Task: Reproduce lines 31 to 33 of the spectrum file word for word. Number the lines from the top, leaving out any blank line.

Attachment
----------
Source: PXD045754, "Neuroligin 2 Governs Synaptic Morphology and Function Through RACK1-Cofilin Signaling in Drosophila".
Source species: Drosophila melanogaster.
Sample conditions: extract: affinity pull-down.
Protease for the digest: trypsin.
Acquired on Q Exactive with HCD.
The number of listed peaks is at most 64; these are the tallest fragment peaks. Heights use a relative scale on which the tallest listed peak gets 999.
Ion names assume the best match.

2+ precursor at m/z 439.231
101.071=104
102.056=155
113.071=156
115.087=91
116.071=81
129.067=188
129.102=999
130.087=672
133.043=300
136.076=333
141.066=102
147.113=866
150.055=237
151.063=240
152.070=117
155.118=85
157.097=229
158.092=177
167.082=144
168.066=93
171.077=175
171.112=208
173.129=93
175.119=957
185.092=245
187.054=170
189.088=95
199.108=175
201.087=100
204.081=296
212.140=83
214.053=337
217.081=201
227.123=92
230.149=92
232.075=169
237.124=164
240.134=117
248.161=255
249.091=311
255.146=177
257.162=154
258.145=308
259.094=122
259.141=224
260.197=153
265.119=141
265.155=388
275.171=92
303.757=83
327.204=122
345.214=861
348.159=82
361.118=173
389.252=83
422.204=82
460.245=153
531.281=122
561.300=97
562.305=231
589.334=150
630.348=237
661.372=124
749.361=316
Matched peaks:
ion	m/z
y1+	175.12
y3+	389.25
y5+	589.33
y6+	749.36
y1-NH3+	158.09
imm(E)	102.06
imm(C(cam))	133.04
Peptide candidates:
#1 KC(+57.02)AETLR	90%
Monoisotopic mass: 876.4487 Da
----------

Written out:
173.129=93
175.119=957
185.092=245